Kindred mutations; for themselves create
    A like existence; and, whene'er it dawns
    Created for them, catch it, or are caught
    By its inevitable mastery,

    (From, The Prelude, Book 14th, Conclusion)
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  7. Stoniphi obscurely fossiliferous Valued Senior Member

    My home gym is lined with full - length mirrors so I can check my TKD stances as I do my kata every day. I love my gym, mirrors and all.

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    Not to me.

    Meditation is a regular intellectual exercise one engages in with purpose. The simplest meditation is to sit down for 15 - 20 minutes every day at a regular time and just breathe as I described above. No attachment to passing thoughts, only attending to the breath. You set a kitchen timer to mark the end of that time unless you wish to meditate longer or free - form. Advanced practitioners are able to meditate while doing other things, like walking or doing chores. Sudo practitioners greet with 1 hand so as to continue working with the other and are encouraged to meditate while working.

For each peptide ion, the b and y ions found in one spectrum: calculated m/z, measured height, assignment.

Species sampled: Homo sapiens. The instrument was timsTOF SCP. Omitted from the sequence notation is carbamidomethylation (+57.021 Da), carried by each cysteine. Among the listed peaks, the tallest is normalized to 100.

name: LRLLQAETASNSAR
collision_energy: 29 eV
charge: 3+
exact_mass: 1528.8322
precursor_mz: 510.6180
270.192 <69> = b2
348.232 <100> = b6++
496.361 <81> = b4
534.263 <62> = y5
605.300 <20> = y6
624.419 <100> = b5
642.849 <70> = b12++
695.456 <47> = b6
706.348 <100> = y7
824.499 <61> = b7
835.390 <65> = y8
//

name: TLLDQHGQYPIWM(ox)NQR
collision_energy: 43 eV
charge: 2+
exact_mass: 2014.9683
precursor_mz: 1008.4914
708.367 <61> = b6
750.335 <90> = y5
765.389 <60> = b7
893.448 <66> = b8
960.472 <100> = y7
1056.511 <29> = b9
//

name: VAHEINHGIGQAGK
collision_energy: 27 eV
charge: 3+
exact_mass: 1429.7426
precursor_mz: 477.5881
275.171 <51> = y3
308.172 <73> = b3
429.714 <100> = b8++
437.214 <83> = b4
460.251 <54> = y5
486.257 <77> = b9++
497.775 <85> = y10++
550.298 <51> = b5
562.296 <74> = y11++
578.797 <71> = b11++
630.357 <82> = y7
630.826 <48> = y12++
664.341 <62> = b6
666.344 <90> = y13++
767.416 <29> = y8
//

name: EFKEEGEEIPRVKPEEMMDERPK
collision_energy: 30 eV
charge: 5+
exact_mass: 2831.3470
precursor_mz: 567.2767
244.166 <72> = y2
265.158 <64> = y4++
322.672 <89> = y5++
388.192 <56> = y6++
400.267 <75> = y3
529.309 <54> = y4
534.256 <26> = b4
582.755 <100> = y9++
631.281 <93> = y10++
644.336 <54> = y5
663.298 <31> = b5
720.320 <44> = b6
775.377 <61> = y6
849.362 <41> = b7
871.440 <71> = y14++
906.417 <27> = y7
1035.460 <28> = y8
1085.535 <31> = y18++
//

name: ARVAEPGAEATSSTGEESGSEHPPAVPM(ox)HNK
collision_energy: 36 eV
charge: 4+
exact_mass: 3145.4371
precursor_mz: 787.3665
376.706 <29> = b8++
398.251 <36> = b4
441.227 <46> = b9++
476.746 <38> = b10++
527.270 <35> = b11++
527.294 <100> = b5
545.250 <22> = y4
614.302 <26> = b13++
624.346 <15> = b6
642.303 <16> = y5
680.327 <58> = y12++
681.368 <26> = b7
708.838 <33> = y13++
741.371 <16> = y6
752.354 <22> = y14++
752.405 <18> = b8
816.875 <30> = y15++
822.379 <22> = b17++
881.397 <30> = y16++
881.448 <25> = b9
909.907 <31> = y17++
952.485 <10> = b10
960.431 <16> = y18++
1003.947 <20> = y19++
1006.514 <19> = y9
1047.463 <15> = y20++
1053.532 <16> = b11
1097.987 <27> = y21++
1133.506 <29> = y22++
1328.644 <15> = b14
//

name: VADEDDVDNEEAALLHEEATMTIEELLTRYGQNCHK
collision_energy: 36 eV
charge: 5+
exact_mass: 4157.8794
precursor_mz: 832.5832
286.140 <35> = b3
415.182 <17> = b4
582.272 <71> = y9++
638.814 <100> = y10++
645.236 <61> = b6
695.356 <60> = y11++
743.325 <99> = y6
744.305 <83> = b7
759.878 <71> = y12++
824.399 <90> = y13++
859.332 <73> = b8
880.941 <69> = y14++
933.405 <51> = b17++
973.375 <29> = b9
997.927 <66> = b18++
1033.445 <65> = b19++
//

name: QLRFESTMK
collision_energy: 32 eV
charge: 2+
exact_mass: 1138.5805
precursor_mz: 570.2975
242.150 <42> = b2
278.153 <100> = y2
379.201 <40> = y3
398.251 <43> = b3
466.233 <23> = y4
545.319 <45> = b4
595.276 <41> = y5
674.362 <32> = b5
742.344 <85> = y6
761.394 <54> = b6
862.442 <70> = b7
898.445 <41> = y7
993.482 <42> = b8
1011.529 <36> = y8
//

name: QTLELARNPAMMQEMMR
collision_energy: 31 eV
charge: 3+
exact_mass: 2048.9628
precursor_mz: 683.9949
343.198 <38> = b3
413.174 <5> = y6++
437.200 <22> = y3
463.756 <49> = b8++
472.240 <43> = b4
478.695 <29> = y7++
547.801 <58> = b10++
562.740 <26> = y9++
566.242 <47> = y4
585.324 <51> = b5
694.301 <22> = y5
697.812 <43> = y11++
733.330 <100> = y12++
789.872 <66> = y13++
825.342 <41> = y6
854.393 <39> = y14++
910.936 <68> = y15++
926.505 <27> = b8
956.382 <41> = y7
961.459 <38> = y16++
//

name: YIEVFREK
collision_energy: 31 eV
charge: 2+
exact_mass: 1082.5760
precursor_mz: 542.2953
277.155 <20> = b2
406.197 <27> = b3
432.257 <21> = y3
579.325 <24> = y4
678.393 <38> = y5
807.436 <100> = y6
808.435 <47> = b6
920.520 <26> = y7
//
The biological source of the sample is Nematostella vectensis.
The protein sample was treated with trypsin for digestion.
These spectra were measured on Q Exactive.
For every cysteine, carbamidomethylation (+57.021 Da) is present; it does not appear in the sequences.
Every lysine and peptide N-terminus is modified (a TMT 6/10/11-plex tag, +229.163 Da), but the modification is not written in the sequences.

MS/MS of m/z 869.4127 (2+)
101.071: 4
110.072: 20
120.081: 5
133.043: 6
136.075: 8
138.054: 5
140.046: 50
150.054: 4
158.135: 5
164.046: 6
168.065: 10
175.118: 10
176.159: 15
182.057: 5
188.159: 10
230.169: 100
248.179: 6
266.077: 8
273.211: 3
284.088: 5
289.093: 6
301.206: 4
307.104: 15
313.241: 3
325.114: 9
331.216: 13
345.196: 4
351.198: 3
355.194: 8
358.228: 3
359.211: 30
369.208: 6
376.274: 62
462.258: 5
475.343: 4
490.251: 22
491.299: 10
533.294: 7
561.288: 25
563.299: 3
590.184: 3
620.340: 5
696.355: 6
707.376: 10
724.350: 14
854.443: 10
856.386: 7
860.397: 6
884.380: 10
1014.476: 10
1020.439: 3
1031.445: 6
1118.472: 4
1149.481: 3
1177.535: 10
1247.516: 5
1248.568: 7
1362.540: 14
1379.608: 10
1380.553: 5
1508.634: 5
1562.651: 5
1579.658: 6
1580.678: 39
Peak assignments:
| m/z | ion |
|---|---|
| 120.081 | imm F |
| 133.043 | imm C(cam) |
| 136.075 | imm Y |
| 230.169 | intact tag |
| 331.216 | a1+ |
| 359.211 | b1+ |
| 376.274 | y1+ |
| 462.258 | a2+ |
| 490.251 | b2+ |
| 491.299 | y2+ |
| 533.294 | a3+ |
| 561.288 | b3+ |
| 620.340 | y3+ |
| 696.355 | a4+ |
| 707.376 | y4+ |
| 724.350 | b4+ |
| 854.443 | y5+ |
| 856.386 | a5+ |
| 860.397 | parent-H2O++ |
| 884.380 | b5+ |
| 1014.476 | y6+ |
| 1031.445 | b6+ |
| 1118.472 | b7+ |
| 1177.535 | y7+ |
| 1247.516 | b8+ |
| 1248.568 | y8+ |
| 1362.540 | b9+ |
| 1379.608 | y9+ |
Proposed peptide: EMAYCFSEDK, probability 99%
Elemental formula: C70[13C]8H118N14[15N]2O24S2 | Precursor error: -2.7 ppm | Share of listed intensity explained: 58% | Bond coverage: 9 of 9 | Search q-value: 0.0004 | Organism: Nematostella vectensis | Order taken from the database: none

Many Zen practitioners equate "enlightenment" with "satori". It is a sudden, abrupt and permanent change in ones world view. It is an understanding on a base level that goes beyond the intellectual which changes ones outlook on life and their place in this world. Salvador Dali described enlightenment as "permanent revelation". It is a profound and life - altering change in perspective that arrives after quite some time spent in consideration, study and meditation.

    It can be "trivial" or it can be "significant". Some believe that there is just 1 single "enlightenment" that arrives like birth or death - POW! - now you are enlightened, here's your sign. Others (like self) believe that there is no limit to the number of 'lesser' enlightenments one can experience


    You have just come to work for the construction company I run. You have never worked in construction before. I show you a roofing nail and tell you what it is, what it is used for and how it is applied. I suggest that one must be careful when installing same, that this is not as easy as it may appear and will require practice to master. You believe you understand roofing nails and their application.